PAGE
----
Good luck (:

khazar-khum said...

Let's see. Everyone else has pretty much covered the glaring flaw: a woman who hangs with musicians doesn't recognize drug use.

Unless she thinks she can 'save' him, of course. But there's no real indication of that, only that she 'loves' him in some kind of hideous co-dependent way.

His brother seems to be the only rational one. Please tell me he gets out of this mess in one piece.

Tk said...

I would have liked more plot too, but I’m not the audience for this kind of book. Is it perhaps a genre where character and details are more important? Because your first sentence, though oddly calm (when does she have any spare time and how does “contentedly” work with such a packed schedule?!), does hint at a level of quirky character building. If this describes your story, better, perhaps you need to ramp up this stuff and make the reader get interested in Lily.

To that end, it’d be an interesting exercise to look at the verbs you’ve given Lily:

contentedly divides her time
has realized
is drawn to
determined to stop
been happier
finds herself drawn into
doesn’t notice
moved in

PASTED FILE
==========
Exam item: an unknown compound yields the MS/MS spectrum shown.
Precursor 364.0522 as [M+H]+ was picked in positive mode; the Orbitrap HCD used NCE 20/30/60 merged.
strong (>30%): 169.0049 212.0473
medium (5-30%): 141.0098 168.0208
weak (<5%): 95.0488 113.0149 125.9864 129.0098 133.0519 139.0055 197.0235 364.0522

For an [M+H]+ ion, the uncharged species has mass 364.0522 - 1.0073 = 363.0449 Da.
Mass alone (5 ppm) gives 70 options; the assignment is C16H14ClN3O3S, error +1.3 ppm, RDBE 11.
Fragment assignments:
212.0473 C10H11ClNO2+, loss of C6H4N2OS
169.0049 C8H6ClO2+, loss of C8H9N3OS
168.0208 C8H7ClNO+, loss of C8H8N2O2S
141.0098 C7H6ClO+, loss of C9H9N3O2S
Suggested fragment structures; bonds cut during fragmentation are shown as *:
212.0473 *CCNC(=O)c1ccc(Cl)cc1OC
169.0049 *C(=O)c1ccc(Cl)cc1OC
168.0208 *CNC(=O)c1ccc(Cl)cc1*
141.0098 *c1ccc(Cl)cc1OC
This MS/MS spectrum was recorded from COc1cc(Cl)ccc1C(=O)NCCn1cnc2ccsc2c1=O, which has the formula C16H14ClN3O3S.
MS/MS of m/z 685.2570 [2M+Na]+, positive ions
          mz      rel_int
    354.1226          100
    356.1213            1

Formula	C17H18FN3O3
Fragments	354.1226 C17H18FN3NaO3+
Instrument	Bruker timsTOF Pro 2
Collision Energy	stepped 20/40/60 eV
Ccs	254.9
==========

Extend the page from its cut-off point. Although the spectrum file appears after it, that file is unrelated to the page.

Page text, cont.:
finds comfort
is forced to question

The one truly active thing she does is travel. All the others are about observing or reacting to events and others. Some are even about checking out of taking an active role in the direction of her own life.

Unknown said...

Hi author-
So, I'm a fan of this genre--women's fiction. In fact I'm rather a big fan of rock fic, too. I just love when a gal gets a shot with her rock idol and etc.

Here's the big problem I see with this story straightaway. (Aside from punctuation and Lily not recognizing the drug has been mentioned.) A gal leaving her lover for his brother is often very yucky.

Even if said lover is an abusive coke addict, it's yucky.

I think the bone-deep revulsion comes from biblical times when women were raped by her husbands male relatives to ensure progeny.

Women like sexy. Women like smoking hot. If this story is either of those things you have a slim chance of overcoming the yuck-factor...but your query doesn't reflect heat, passion or love. At all.

How does a smart, hardworking, humble man become an abusive coke addict? Was his whole wooing phase a giant subterfuge? Why doesn't Lily book herself on a big long trip to escape Dylan instead of shacking with his brother?

Sorry. I'd buy it more if it were a menage-relationship that was uber-hot, but poor Lily feels compelled to choose one brother over the other. Yes, sick too, but somehow not nearly as sick as a woman staying with her abuser. My $0.02.